Sponsors fall into two categories: there's the "contingency sponsor" who provide some level of assistance (sometimes money, sometimes free or reduced-price product, sometimes special service or lead time on new products) but usually only as a reward for performance. In other words, "win first, goodies later". Contingency sponsors really, really help out a lot, but sometimes it can feel like a bit of a Catch-22 - no goodies without a win, no win without the goodies.
But there's another kind of sponsor; much, much rarer, and much more precious - the sponsor who will take a chance on you and your operation, and provide assistance before you ever get anywhere. These guys are taking a hell of a chance, because there's no promise that any of their investment will EVER pay off. From their point of view, it's money pissed right out the window, on the off chance that it might fertilize a flower or two when it lands. Wanna guess at the percentages of that ever working out?
I've got a number of these sponsors: Buschur Racing, Forced Performance, TRE Transmissions, and Clutch Masters. ShockTek, when they were still in business, were one of these guys too. None of these companies are big multinational conglomerates that can write off sponsorship costs - when these guys give, they feel it. And what's more, most of them have their core business centred around DSM drag racing, meaning that what I do is on the fringe of the fringe. None of them had any reasonable expectation of seeing ANY payback for their contributions.
And then a freaking miracle happened, and we won the ProSolo SM Championship, and on top of that, the really big deal Honda Street Challenge Championship.
This is huge stuff. This is on par with Allan Kulwicki (the privateer Winston Cup driver, backed by small-fry sponsor Hooters) managing to win the Winston Cup back in the early 90's. This is like Minardi managing to win the F1 Driver's Championship (which has never happened, and is likely never to happen). To be sure, ProSolo is more than a few rungs down the ladder from Winston Cup and F1, but within the context of our sport, this is huge news.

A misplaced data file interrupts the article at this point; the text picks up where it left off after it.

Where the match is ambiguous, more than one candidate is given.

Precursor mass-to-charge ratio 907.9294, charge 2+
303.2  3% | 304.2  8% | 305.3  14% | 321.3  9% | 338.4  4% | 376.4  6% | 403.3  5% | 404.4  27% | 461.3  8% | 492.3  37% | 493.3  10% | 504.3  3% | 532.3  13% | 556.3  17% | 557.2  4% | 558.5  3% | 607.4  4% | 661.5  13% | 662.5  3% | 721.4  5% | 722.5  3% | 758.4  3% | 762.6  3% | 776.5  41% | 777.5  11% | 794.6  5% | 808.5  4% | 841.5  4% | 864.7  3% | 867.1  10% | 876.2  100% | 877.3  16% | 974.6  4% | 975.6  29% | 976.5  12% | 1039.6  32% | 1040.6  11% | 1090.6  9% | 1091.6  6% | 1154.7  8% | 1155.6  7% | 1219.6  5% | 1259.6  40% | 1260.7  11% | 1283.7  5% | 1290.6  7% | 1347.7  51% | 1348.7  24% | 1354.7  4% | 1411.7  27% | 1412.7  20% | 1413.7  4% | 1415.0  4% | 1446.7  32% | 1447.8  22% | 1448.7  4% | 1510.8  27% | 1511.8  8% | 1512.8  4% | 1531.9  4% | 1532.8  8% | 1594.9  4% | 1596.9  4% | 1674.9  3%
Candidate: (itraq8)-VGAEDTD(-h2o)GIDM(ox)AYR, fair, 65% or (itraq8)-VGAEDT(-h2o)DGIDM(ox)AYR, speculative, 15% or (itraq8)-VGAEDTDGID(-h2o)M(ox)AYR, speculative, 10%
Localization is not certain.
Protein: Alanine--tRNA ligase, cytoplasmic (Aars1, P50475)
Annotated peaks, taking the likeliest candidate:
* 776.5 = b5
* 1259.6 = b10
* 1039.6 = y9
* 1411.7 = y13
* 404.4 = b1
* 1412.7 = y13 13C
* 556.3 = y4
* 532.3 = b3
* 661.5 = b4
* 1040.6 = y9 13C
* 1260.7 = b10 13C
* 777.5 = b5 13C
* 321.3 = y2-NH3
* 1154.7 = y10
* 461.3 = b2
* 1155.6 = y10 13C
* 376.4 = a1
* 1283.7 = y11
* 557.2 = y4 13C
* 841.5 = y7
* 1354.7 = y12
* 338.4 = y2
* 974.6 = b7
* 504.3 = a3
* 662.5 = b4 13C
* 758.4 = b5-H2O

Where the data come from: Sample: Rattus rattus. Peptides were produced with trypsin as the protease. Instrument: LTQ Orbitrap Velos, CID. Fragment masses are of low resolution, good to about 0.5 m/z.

Against all realistic expectations, I managed to pull out the goal that would actually see some sort of payback for the people who had faith in me and my operation. While I'd never be able to deliver national TV and the front page of USA Today, at least I'd be well covered by the SCCA house media, which has reasonable and decent exposure. This was going to be as good as it ever got.
And then.... nothing.
The coverage in SportsCar (the SCCA house magazine) was practically an afterthought - no pictures, just a little sidebar to their Nationals (the amateur event) coverage. It should have been front-cover news, but we got nothing - certainly no sponsor mentions. And then, to add insult to injury, the SCCA website didn't cover the results AT ALL. It was like the event didn't even exist. In fact, I'm bringing the trophies with me to the 2003 DSM Shootout just so I can actually prove that I really did win, and didn't just make the whole thing up.
The SCCA really let me down, and even after I gave the principals an earful when I ran into them at PRI (which was tough to do, because I consider these people to be my friends) nothing improved.
A precious, precious opportunity was lost, and there's no promise that it'll ever happen again.
That too was weighing heavily on my mind, and in fact, it totally sapped all my motivation for getting ready for the upcoming season. I skipped the Florida race for the first time in four years because... well, why spend the money? Why make the investment when there was not going to be any payoff?
I came very close to quitting racing at that point, or at least, maybe going back to drag racing where at least I knew I could generate the kind of press that the sponsors deserved. Steve Johnson, are you taking notes?
There was, however, one little ray of sunshine.
A crew from HiRev Tuners came out to Nationals last year, and thanks to a timely nudge from King Underdog Hayward Wagner (the only SCCA official to ever understand marketing) they filmed an interview with me. I expected nothing from it, but as it turned out, they actually aired the segment and included a nice chunk of their interview with me -including a crawl down the side of the car where all the sponsors got airtime. Hooray!
Strange, huh? I can't get exposure in the SCCA house organ for love nor money, but then actually deliver some national TV. Go figure.
So I finally managed to extract myself from Moriss, get my car reassembled, and work up the motivation to go testing - but that's another chapter....